Blogger: Michelle Ule
Location: Books & Such Main Office, Santa Rosa, Calif.
I grew up in a community of folks who knew how to party well on Saturday nights. Charming, funny, clever and lovely, they nearly all enjoyed a drink or two. And then they thought themselves funnier, more clever and devastatingly attractive. I learned early to distrust alcohol and the words of people even “slightly under the weather.”
Ernest Hemingway, F. Scott Fitzgerald, Hunter Thompson and Lillian Hellman all were famous for their “alternate reality” ingestion while creating literature. I’m sure we all know more authors who had a problem with drink and drugs. Did it help their creativity?
Hemingway notoriously said, “There is nothing to writing. All you do is sit down at a typewriter and bleed.” Is it possible these talented writers needed the alcohol to get them past the personal horrors from which their writing came?
And is it only alcohol and drug abuse that’s the problem?
Kay Redfield Jamison detailed her life with manic-depression in her well-known book, An Unquiet Mind. I’ve never forgotten, however, how she described her reluctance to take lithium because while it moderated her “lows” it also took the edge off her manic “highs,” thus leaving her feeling less creative. (Nowadays she knows to take her medicine and feels she leads a more productive life.)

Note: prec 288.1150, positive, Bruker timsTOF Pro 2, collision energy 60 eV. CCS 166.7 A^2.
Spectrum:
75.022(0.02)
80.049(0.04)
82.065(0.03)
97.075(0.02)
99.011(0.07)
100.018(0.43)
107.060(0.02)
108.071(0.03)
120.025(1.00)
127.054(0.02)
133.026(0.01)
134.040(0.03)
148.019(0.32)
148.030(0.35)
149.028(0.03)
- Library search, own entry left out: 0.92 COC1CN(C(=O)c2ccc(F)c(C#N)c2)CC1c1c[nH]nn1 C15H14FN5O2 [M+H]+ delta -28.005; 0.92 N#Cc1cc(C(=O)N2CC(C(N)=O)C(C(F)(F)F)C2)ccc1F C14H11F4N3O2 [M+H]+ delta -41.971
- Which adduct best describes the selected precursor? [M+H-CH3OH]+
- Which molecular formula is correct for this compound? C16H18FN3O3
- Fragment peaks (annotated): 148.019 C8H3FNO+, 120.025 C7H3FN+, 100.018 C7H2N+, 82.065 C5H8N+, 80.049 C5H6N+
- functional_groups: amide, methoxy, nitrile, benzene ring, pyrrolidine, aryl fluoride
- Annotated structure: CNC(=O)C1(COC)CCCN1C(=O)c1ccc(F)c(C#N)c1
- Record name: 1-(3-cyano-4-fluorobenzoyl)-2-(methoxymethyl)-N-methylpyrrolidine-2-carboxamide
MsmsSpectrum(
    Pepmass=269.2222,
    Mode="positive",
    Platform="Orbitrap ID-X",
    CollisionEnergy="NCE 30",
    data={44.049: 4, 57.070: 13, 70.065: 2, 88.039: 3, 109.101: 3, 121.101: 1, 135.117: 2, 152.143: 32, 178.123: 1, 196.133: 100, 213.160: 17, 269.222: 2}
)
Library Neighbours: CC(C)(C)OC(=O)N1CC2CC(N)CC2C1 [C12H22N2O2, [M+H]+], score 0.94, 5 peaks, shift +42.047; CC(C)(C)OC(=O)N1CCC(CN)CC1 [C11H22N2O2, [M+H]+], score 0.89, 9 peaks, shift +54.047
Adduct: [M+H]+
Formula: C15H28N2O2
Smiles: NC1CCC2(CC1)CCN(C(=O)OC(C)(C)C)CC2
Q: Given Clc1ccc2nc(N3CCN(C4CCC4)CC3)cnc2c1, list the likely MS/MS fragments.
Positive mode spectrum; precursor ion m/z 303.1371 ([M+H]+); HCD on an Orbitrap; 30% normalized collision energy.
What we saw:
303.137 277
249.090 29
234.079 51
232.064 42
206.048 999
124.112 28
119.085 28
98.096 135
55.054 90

Hemingway and Fitzgerald succeeded in writing fine works of literature because they had an uncommonly devoted editor: Maxwell Perkins. Famous for his uncanny ability to find the glorious writing among the rough, Perkins nursed a generation of writers through their demons to produce quality work. Among other heroic activities, Perkins induced Thomas Wolfe to cut 90,000 words out of his first novel, Look Homeward, Angel.
Where does creativity come from? Does it need a chemical “start?” What types of non-addictive behavior have you observed or used to encourage your own creativity or writing life?